Shocking service

IF THERE was one thing (the only thing, technologically speaking), that I was an early adopter of, it was mobile phones. What a great invention! Of course, along with it came that other new phenomenon: Bill shock.

As I remember, back then my quarterly phone bill was about $80. Today, we pay nearly that much a week - it's a lot of hooch when you think about it, just to talk to people.

To muddy the waters, the bean counters who work for the telcos came up with billing systems that you need a PhD in mathematics to understand.

Every two years, I get a new phone - just because I can. My telco allows me - hell, they nearly force it down my throat - to get a new phone a couple of months before my contract expires.

And every two years they stuff up my bill, charging me for my old phone, as well as my new one. This has been happening to me since the late 80s. I am so used to it, I don't even dream they might get it right just once.

Now, the gas and electricity companies have read the telco book on confusion and are actively pursuing the same system.

A few months back, I got a phone call from my existing gas/electricity provider asking if I would like to renew my contract with them, in return for which I would get a price freeze for two years. It sounded good to me, given the spiralling price of utilities.

What they didn't tell me was that the price freeze was on a new rate. When the letter of agreement arrived, my electricity had gone from $0.17 per kilowatt hour to $0.28.

I rang them back, told them that they could shove it and that I didn't want a contract (so I could look around for a better deal, without paying exit fees). They then sent me another letter informing me that my new rate would be $0.33 kilowatt hour.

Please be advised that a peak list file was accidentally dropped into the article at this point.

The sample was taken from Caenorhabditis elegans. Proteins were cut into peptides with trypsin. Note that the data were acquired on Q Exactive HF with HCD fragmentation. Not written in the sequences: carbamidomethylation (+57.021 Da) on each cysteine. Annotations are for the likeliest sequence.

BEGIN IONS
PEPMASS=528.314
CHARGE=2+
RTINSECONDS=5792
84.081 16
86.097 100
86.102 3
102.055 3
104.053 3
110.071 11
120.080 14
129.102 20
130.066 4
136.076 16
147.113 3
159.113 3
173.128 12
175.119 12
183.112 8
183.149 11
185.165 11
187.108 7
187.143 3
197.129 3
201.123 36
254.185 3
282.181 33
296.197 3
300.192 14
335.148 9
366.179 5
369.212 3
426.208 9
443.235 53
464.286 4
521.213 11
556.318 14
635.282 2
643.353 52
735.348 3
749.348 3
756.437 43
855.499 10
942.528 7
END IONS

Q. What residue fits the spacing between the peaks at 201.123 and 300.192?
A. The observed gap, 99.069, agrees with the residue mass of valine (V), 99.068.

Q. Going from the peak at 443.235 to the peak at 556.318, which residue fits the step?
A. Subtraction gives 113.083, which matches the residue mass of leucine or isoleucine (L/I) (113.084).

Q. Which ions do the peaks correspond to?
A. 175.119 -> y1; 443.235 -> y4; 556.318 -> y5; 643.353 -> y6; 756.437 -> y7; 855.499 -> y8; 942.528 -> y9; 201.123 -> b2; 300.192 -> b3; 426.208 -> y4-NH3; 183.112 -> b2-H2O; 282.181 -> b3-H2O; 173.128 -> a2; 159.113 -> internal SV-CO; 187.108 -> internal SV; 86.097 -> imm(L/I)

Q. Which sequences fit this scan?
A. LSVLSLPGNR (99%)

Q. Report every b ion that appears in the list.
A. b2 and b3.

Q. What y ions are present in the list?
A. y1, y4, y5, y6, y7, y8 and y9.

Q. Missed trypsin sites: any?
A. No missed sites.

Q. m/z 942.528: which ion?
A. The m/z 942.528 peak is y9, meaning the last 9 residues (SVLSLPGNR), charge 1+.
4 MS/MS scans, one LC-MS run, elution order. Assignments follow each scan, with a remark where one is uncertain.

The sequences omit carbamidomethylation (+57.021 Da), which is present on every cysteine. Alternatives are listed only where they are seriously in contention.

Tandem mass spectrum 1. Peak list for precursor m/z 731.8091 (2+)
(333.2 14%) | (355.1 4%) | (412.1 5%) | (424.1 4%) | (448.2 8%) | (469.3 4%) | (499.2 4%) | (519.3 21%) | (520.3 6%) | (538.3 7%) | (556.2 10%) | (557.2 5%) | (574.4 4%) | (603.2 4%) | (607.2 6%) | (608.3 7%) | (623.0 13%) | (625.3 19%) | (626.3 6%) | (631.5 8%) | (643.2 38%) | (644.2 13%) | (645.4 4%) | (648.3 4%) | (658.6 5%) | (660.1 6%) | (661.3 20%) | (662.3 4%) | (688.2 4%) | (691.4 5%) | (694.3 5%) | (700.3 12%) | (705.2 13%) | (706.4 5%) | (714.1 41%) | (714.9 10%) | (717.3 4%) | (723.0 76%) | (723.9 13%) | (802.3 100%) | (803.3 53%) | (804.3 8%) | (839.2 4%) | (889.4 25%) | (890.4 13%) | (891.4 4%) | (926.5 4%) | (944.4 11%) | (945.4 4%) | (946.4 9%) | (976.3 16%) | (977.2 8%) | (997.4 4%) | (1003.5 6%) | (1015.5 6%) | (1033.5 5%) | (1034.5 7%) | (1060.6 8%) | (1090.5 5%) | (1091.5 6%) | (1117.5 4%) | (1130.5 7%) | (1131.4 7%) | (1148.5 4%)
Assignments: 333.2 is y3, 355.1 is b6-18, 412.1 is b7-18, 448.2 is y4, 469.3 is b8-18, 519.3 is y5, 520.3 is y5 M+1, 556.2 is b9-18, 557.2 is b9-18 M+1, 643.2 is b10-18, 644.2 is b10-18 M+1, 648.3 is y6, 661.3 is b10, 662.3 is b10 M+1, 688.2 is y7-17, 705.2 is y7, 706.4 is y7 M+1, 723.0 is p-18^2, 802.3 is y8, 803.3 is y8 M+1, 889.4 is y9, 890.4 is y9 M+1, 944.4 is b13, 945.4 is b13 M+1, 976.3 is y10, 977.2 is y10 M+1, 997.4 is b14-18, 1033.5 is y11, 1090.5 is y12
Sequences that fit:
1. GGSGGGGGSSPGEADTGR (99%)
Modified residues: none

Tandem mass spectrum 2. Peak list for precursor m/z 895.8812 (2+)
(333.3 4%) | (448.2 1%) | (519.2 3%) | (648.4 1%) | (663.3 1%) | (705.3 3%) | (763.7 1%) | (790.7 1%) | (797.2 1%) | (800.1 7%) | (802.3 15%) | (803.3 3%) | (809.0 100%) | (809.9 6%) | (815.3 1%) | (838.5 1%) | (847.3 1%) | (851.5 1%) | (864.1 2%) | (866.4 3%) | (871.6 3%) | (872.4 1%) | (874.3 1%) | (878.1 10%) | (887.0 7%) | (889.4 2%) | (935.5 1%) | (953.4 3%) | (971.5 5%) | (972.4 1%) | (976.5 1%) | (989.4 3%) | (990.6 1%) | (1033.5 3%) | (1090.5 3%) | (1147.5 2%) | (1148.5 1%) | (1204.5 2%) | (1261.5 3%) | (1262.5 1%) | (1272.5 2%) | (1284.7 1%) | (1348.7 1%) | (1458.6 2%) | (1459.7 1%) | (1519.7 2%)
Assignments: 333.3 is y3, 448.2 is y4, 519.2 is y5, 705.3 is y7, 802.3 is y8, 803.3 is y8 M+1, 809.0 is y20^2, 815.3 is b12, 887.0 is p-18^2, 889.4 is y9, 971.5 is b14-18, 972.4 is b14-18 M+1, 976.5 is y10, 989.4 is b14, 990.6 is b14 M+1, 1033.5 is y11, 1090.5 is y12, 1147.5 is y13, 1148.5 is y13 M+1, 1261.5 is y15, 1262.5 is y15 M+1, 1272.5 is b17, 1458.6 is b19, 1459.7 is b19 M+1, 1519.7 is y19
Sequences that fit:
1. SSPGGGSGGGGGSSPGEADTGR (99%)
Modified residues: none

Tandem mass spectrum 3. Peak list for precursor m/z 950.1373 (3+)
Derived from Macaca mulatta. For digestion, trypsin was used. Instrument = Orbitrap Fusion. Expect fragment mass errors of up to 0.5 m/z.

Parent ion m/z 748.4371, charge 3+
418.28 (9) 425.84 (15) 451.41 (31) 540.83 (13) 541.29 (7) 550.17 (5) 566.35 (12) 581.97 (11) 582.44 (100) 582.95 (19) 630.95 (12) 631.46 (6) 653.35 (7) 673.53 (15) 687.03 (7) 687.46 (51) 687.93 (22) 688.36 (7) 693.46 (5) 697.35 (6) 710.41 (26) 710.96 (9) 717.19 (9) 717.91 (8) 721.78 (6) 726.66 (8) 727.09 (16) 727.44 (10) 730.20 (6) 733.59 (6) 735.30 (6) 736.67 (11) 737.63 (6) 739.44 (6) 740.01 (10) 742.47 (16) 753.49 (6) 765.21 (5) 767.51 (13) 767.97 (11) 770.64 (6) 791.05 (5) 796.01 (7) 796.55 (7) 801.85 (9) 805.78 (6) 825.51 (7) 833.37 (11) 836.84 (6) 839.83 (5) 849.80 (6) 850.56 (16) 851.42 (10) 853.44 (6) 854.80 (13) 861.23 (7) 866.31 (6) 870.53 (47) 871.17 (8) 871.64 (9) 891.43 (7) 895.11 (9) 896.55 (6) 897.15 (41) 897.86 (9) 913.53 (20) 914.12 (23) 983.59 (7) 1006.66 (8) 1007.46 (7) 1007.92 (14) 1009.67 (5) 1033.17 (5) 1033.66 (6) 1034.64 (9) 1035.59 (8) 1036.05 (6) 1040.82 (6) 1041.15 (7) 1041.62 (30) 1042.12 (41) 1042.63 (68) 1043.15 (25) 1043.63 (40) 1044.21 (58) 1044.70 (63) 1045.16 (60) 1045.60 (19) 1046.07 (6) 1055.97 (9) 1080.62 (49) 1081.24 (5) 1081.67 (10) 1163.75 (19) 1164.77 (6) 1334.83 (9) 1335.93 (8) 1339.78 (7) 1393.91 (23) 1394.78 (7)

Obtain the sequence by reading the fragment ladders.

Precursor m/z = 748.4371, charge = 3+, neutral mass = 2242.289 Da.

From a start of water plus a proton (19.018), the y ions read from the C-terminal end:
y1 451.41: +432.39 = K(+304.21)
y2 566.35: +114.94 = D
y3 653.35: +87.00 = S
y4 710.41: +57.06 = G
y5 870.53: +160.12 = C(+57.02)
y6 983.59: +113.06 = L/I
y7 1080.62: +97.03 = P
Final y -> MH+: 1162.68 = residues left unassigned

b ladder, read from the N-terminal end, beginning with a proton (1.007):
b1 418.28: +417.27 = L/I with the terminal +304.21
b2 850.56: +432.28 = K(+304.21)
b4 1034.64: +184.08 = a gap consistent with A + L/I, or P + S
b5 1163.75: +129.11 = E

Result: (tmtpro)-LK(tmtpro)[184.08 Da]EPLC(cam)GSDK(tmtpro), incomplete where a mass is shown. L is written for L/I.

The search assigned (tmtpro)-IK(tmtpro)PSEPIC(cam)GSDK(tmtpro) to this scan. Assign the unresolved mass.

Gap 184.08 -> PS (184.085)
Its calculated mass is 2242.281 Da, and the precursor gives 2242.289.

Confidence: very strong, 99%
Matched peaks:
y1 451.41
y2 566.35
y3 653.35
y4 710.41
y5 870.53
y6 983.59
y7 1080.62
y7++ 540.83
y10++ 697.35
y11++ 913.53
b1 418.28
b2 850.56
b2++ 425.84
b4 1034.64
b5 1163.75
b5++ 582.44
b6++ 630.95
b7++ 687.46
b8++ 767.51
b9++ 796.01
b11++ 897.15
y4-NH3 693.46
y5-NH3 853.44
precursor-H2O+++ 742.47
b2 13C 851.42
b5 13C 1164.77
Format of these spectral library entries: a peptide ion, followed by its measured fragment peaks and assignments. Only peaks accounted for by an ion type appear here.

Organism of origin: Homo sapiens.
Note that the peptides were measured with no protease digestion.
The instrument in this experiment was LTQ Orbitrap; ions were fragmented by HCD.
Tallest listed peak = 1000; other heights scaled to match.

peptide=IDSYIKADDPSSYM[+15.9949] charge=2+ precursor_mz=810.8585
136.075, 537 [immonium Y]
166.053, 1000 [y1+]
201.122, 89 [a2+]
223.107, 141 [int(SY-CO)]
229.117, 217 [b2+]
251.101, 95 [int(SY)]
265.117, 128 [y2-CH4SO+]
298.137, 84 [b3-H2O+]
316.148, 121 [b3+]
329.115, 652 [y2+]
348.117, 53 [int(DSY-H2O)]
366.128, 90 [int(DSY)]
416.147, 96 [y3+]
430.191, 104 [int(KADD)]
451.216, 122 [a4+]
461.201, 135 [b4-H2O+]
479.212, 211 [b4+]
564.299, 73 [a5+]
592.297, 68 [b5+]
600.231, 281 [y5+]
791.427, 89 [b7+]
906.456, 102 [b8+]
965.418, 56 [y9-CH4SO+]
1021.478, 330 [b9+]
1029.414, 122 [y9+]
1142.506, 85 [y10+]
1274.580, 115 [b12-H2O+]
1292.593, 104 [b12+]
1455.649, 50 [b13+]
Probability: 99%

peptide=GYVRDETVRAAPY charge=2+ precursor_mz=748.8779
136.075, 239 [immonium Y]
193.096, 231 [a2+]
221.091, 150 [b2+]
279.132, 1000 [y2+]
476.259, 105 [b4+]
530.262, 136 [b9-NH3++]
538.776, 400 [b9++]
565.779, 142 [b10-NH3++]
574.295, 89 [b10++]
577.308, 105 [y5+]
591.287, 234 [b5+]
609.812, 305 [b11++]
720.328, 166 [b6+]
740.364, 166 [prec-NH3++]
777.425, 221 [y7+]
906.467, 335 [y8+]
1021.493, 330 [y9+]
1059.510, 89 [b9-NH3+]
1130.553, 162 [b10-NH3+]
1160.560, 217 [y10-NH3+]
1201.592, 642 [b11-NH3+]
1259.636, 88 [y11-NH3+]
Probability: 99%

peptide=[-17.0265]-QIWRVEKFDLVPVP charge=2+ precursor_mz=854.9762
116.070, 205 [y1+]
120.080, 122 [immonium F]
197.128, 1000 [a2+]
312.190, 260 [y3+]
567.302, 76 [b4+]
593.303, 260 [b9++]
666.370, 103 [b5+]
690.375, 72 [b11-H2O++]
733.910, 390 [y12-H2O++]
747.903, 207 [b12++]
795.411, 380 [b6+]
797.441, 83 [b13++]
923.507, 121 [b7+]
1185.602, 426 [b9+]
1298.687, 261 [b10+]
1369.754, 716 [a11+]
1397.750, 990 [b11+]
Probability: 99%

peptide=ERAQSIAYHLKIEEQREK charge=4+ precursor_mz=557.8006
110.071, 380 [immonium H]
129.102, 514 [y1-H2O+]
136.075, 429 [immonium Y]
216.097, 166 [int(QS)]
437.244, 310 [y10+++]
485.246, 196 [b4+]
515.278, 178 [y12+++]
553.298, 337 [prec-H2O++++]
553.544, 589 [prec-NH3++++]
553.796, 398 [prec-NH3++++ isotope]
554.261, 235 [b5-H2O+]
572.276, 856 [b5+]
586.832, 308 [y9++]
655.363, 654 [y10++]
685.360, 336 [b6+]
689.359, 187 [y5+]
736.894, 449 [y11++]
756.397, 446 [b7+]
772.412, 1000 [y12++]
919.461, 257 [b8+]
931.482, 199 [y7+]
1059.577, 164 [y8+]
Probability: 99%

So I jumped on the web, found a better deal (although not by a whole lot) and signed up for that.

Some weeks later I got a final electricity bill of $480. Two days later I got another electricity bill, this time for $670.

When I rang them, I discovered (eventually) that they had somehow transferred my mother's gas and electricity into my name.

Now, we have two houses on the same property, one of which my mother lives in, but we have separate meters.

To compound the problem, it would appear they are about to relinquish mum's electricity and my gas to the new provider.

I couldn't get mum's utilities transferred back into her name without her talking to them (she has had a stroke and wasn't up to it).

It took an hour and 23 minutes just to get them to change the billing addresses to 'electricity - main house', 'electricity - cottage' etc.

Confused so far? Mate, you're not the only one! I reckon, with luck, I might have it sorted by Christmas.

How can companies so (supposedly) technologically advanced not have a simple system for billing and making changes?

If anyone out there has that PhD I was talking about earlier, please give me a call. I need HELP!

Take care of you...

Kermie, 0418 139 415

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